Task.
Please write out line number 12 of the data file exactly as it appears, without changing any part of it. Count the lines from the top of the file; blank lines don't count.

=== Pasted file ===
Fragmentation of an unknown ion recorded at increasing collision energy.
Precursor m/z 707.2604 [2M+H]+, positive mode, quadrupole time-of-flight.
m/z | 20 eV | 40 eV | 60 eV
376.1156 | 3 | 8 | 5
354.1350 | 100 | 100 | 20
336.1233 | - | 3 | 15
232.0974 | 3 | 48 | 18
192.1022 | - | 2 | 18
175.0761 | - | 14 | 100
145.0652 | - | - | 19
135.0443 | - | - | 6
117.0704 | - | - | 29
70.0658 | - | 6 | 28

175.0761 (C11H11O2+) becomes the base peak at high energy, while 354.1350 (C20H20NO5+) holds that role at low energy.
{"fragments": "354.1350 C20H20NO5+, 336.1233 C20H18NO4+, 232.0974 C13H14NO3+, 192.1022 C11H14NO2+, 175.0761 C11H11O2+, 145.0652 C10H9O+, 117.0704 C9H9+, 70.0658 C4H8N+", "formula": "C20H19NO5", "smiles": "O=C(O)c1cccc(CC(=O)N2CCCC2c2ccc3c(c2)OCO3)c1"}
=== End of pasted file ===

117.0704 | - | - | 29